Let us have a moment of silence, please, to mark the passing of the Confidence Fairy.
Barely a week ago, leaders in Spain bit the bullet and – in the face of massive protests in the streets – delivered an intensely unpopular austerity budget that was supposed to show the bond markets that the government was serious about cutting Spain's debt.
According to austerity cheerleaders, the "brave actions" of the Spanish government should have been rewarded by the markets with greater confidence in Spain's resolve, and lower interest rates on Spanish bonds.
Instead, one of the Big Three ratings agencies, Standard and Poor's, dropped the rating on Spanish bonds to just one notch above "junk" status. It's widely speculated that this might force Spain to take that final humiliating step and ask for a full EU bailout.
The Confidence Fairy is a creation of Nobel prize-winning economist Paul Krugman: his way of mocking the nonsensical belief by policy elites in the US and Europe that austerity is the way out of an economic slump. The idea is that government belt-tightening during a recession will inspire investor confidence and, bolstered by the Confidence Fairy, they'll reward that virtue with business expansion and new jobs.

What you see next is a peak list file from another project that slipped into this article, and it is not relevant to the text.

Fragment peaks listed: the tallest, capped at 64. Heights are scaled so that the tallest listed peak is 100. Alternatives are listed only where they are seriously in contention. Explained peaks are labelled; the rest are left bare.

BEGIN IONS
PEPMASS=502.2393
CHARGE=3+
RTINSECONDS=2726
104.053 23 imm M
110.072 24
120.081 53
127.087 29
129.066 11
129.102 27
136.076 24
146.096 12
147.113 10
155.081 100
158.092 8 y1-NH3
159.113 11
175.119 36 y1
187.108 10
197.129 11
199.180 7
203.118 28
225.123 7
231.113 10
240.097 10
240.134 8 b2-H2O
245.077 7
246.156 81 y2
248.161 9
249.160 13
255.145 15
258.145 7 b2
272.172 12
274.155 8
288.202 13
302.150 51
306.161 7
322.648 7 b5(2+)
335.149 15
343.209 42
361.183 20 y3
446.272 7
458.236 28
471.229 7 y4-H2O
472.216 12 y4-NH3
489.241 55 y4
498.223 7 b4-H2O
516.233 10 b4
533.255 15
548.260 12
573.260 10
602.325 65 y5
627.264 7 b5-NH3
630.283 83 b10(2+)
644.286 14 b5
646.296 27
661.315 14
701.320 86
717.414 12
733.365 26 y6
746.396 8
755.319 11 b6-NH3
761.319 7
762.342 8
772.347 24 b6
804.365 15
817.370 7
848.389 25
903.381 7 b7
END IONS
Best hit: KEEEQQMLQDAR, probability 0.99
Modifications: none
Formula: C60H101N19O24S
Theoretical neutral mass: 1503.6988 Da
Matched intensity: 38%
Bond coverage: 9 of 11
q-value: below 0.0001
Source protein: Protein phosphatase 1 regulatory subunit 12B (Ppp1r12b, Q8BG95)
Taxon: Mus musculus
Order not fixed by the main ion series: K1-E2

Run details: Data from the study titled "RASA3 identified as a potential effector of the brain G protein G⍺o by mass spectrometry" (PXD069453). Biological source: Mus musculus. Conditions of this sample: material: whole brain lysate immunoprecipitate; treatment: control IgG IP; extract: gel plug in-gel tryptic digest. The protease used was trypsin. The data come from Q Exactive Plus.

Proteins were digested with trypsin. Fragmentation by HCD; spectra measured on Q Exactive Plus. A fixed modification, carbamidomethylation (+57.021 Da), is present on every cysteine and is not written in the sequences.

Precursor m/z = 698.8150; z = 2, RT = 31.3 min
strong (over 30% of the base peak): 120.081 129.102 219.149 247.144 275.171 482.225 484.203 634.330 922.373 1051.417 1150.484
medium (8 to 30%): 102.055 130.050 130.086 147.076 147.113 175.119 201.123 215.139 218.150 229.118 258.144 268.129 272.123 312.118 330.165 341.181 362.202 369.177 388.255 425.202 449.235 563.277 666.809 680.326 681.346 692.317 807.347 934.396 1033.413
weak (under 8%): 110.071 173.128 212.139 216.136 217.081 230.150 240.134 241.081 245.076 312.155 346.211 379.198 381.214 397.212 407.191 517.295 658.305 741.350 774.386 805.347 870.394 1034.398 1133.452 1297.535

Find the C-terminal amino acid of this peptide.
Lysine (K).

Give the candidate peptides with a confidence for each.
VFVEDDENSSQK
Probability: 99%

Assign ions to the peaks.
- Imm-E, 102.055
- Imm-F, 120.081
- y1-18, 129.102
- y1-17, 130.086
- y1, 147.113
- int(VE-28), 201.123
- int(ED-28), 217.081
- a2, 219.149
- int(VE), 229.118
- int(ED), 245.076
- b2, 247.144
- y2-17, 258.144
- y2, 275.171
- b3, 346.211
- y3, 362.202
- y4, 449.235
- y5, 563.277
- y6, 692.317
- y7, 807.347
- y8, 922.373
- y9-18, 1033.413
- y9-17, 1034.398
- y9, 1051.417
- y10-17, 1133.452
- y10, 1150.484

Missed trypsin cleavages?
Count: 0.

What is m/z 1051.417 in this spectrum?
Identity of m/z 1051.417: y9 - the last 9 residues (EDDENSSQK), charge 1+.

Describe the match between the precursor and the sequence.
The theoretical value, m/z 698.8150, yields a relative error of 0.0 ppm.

So why is it that, right after Spanish leaders made all the hard sacrifices demanded by the "austerians," the bond markets responded with a kick in the pants? Could it be that, as Krugman points out, there's virtually no evidence that this belief works in the real world?
Once again, reality disproves the existence of the Confidence Fairy. Krugman himself has several times declared the Confidence Fairy dead, only to see that irrational belief continue to drive decision-making. Indeed, in a move that beggars belief, European commission President Jose Manuel Barroso is now claiming that even more cuts are needed to fix European economies.
When will this madness end? How many failures and how much suffering will it take before European leaders finally admit there is no such thing as the Confidence Fairy?
Read more: Not only is austerity not working, writes Ha-Joon Chang in the Guardian, it's never worked in the past, either.
Sources: Avaaz, EU Observer, Reuters, New York Times, Guardian